Here Paul is pictured with his eldest son Rene’ and Imasa to Sensei outside the Kyoto Butokuden.

Originally called Atarashi the dojo founded by Paul Budden was changed to Kodokan around 1988. Paul wrote the following about why.

“Because of my friendship with Les Denniston (a Scot well known for his appearance in ‘the Way of the Warrior’ a BBC TV martial arts documentary and who has lived in Japan for nearly 40 years). Les introduced me to Masayoshi Imasato ‘Emeritus Professor’ at  Kyoto Sangyo Daigaku and I had been able to practice Kendo at the Kyoto Kodokan and with Imasato sensei’s support, I was able to take both the 4th dan & 5th dan Kendo examinations in Kyoto.

At that time the dojo in the UK was renamed in honour of the close relationship that had been formed. It was also through this relationship that I was able to meet Jumpei Matsumoto. His outstanding teaching and support for Kendo in the UK, started the ‘Kodokan seminar’ which celebrates 31 years this year”.

The Kyoto Kodokan sadly closed its doors after 90 wonderful years in 2014 and the Kodokan legacy was passed to Paul Budden and Kodokan UK by Imasato sensei in March 2015

A further from Paul:

“When preparing ‘Looking at a far mountain’ and practising at the Kyoto Kodokan I found further information about Ogawa Kinnosuke, Kodokan and the link with the Nihon kendo Kata, that was also why I asked Hirose sensei (over 85 at that time, he had been the ‘best student’ of Ogawa sensei) to do the kanji: ‘enzan no metsuke’ (This only appears on the hard copy version – 1st publication). I felt that there was something very special, making sense out of all the different items and aspects of Kendo that I had been able to assemble through study and practice together with the close relationships that had been formed and that is why I renamed my dojo here in the UK: Kodokan”.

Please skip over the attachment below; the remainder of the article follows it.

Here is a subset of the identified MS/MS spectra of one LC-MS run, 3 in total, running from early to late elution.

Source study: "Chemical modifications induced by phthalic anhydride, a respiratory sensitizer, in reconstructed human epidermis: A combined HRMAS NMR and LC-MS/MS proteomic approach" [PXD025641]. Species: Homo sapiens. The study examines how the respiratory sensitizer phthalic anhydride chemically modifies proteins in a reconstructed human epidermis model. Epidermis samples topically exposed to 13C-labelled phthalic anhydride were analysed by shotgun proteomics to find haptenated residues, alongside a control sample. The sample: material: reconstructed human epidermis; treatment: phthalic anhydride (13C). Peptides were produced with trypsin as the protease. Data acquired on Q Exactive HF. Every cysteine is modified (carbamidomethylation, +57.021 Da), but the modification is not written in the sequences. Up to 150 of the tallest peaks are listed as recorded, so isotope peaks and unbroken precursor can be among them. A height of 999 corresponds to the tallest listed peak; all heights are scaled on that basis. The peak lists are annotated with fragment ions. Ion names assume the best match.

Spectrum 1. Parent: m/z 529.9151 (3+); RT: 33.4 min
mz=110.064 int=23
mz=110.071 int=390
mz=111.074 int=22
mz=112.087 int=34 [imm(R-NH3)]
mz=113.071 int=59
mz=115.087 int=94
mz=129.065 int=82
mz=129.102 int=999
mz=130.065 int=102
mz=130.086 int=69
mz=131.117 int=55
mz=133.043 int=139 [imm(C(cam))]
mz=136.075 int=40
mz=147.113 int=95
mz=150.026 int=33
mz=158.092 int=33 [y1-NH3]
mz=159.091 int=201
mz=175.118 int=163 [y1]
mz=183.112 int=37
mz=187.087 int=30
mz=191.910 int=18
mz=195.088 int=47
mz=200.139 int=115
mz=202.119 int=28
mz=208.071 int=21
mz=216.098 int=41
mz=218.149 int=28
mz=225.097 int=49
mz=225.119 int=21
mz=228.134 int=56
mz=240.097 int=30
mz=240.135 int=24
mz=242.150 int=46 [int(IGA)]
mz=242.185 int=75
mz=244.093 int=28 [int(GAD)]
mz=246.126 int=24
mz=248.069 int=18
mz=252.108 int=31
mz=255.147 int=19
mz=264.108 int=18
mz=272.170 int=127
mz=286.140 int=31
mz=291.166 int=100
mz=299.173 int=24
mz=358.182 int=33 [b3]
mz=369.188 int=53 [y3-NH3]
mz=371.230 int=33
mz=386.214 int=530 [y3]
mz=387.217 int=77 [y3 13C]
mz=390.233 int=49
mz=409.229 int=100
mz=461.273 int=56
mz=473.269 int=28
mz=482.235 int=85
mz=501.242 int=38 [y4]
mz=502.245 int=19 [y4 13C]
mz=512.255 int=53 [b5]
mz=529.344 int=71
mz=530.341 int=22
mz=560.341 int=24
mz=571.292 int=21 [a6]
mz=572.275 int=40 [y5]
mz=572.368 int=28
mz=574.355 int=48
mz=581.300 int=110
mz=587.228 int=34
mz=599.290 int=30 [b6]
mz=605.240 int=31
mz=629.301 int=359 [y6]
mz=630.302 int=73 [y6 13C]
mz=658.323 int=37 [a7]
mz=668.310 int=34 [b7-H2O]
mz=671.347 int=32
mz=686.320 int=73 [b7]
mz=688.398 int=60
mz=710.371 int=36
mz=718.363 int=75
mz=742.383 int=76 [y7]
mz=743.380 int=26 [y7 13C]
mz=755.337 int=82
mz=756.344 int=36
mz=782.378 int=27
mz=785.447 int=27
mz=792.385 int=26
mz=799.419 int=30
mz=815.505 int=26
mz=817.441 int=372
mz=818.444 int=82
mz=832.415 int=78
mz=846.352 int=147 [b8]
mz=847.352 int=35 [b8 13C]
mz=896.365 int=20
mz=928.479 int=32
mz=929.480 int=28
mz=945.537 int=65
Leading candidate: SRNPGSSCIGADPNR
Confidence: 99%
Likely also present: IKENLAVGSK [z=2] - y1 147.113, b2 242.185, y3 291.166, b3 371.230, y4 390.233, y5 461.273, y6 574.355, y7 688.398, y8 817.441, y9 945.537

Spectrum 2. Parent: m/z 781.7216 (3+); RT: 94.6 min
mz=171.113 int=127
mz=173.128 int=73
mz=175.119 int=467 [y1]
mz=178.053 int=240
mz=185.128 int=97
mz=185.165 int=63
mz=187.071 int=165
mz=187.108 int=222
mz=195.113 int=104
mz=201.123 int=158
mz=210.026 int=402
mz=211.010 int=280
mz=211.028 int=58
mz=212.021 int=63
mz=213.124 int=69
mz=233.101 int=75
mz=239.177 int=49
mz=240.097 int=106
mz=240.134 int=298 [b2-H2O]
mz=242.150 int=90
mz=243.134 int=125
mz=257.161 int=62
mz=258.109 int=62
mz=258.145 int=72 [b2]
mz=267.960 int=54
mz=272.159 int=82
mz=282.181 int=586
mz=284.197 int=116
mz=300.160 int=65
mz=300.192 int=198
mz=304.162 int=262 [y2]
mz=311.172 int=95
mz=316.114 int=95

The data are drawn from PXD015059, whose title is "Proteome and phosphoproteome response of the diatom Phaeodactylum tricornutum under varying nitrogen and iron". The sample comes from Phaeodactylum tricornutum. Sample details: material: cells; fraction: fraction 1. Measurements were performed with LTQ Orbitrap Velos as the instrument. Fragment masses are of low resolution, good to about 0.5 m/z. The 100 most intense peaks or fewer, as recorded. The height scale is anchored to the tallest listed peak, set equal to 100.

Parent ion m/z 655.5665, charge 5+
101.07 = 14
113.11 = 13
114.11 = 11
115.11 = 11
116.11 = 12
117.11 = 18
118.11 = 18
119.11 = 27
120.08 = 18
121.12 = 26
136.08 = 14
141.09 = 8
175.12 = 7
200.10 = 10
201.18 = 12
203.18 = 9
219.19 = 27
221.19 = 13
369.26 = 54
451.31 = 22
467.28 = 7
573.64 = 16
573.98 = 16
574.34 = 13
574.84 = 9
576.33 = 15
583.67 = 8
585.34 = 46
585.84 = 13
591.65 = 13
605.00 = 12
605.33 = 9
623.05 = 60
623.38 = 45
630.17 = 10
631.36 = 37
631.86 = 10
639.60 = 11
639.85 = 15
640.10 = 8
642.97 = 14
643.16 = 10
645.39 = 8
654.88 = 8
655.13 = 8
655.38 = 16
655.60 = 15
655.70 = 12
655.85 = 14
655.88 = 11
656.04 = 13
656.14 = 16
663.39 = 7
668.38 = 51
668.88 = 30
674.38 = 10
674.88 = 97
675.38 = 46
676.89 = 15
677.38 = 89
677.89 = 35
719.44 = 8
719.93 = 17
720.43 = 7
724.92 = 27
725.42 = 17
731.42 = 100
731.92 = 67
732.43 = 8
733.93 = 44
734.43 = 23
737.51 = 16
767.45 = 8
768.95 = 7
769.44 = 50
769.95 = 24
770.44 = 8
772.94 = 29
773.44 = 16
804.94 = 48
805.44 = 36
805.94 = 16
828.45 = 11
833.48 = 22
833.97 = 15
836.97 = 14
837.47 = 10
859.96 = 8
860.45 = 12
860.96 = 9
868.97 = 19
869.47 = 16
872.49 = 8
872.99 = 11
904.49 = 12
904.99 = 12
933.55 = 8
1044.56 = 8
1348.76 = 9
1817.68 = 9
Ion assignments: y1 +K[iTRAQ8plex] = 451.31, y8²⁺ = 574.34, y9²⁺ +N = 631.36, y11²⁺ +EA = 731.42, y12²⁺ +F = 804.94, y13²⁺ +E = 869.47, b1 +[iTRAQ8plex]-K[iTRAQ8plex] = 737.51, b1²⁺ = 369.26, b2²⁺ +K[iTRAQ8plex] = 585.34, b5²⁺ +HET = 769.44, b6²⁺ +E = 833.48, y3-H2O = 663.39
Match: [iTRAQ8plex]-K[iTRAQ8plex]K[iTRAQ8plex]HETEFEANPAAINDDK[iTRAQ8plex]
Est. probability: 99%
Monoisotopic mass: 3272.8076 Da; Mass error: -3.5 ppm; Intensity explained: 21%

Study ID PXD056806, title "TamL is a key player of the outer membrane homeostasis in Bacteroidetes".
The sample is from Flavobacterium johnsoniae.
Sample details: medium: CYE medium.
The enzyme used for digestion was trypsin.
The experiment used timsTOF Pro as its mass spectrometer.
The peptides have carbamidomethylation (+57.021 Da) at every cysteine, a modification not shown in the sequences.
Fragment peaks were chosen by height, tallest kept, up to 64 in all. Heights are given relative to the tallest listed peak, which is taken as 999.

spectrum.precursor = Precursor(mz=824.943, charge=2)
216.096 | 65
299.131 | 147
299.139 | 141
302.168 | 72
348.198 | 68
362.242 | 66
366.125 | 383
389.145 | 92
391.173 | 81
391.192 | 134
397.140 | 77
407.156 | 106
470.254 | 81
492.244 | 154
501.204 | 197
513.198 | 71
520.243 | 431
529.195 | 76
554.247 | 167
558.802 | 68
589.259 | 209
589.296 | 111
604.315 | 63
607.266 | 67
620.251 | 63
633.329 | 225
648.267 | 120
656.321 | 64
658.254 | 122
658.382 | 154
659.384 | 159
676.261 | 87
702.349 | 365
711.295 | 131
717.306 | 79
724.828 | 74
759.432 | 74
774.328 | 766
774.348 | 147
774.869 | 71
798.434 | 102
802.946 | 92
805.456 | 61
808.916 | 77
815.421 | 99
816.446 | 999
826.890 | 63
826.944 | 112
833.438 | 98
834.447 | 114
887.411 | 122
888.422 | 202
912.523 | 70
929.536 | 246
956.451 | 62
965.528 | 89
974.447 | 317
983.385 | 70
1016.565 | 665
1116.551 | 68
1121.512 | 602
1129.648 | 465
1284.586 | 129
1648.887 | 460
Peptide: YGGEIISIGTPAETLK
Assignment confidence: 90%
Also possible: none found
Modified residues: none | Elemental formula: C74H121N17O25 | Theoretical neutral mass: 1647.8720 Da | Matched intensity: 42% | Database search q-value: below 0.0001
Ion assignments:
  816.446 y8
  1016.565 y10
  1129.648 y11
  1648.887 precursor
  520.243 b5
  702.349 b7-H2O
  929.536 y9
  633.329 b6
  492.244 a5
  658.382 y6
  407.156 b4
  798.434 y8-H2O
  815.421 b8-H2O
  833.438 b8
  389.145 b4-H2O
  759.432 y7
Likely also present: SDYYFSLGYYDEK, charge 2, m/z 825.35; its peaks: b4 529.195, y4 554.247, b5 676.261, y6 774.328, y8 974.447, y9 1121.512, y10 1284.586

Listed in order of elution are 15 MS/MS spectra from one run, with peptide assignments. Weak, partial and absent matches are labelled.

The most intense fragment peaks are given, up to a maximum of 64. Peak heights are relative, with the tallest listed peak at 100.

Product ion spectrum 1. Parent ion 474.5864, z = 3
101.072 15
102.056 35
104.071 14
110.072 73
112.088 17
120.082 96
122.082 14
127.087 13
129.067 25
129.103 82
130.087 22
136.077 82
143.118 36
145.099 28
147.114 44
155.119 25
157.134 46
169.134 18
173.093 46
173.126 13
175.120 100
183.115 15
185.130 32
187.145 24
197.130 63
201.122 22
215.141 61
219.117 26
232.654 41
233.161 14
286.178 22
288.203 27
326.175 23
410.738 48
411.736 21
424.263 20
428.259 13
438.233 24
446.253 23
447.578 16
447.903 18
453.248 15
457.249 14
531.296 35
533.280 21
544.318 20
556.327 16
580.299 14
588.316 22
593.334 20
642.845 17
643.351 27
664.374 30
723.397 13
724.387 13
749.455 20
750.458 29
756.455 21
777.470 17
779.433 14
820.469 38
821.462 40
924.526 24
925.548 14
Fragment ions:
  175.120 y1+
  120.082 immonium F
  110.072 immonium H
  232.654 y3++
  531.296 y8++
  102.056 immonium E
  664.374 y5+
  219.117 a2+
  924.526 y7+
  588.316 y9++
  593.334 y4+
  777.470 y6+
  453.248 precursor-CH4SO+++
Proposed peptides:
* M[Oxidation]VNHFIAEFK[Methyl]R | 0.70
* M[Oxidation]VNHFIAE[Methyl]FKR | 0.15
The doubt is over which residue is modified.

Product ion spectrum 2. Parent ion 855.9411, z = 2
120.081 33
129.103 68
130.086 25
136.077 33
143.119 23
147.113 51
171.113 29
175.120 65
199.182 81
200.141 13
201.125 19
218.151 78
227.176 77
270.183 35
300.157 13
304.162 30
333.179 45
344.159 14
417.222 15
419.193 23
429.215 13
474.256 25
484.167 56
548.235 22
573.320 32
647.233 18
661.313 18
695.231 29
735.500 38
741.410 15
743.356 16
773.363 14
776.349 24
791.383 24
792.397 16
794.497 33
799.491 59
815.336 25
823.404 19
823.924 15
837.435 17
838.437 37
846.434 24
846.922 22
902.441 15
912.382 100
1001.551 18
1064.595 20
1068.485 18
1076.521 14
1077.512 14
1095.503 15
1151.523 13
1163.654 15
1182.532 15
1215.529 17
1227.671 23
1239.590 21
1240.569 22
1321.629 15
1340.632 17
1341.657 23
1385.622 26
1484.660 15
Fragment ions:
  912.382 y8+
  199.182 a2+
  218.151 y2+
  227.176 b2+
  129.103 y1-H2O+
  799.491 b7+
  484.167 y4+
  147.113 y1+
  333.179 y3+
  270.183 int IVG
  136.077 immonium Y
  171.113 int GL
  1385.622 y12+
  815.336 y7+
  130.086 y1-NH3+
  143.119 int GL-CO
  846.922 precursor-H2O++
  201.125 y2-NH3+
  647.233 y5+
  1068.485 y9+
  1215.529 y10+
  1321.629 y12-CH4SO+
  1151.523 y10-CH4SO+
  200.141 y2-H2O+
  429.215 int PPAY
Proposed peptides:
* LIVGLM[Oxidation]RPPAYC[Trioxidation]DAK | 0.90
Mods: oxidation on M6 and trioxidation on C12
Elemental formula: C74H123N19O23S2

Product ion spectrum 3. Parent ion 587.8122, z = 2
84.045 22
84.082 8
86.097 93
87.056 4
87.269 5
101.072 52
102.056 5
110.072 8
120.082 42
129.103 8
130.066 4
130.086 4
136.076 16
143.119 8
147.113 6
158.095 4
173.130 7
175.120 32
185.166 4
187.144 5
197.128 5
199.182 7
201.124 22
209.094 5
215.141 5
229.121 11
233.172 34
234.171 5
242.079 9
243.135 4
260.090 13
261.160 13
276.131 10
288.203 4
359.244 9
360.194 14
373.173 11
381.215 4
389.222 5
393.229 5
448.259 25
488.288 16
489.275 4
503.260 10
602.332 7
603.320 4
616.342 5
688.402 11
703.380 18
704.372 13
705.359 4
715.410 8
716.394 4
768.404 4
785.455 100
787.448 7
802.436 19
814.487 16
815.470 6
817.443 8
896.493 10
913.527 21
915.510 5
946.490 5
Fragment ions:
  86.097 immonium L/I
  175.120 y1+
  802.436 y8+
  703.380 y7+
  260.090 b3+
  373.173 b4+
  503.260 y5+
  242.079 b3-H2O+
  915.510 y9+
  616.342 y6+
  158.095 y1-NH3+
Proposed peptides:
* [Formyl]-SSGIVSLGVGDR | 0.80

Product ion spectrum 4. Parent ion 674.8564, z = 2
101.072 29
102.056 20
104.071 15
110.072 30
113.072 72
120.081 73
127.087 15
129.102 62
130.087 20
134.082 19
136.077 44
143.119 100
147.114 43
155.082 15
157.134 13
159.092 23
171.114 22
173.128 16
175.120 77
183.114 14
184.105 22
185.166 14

(ko) means ” for making known “, or “for spreading” the Way

Kendo means “Sword way.”Kodokan is the Hall for making known the Way of Kendo.

The “Do” ending has enormous philosophical meaning. It is Japanese for the Chinese word “Tao.” Also known in Japanese as “Michi” and in Buddhism it means the road to enlightenment.

What also was discussed was the further meaning of Kodokan using the character for wide (instead of making known) as in:

wide alt(ko) –

wayalt (do) –

place alt(kan)

Jumpei Matsumoto adds to this with the following explanation of how the Kyoto Kodokan got it’s name.


“I would like to explain the origin of the Kyoto Kodokan Dojo’s name-word ” KODOKAN”.

” KODO ” has come from the name of a person.

” KAN ” means building, so when we use ” KAN ” in Kendo , it means Dojo.


Japanese ” KODOKAN” Dojo was founded by Mr.Kinnosuke Ogawa sensei in 1924 as his private Dojo. He used to be a professor at the Special Budo University in Kyoto since 1919. At that time Mr. Kodo Nishikubo sensei was the principal of the university. As Ogawa sensei respected Kodo Nishikubo sensei very much, he named his Dojo ” KODOKAN” after his teacher.

Mr. Kodo Nishikubo sensei had been a minister at one time and had been at the University as the principal from 1919 to 1926, he then became mayor of Tokyo. He was a very big man and had been learning Kendo in the classical school of MUTO-RYU. He always attacked with very big straight MEN Cuts using a short shinai which is characteristic of this style.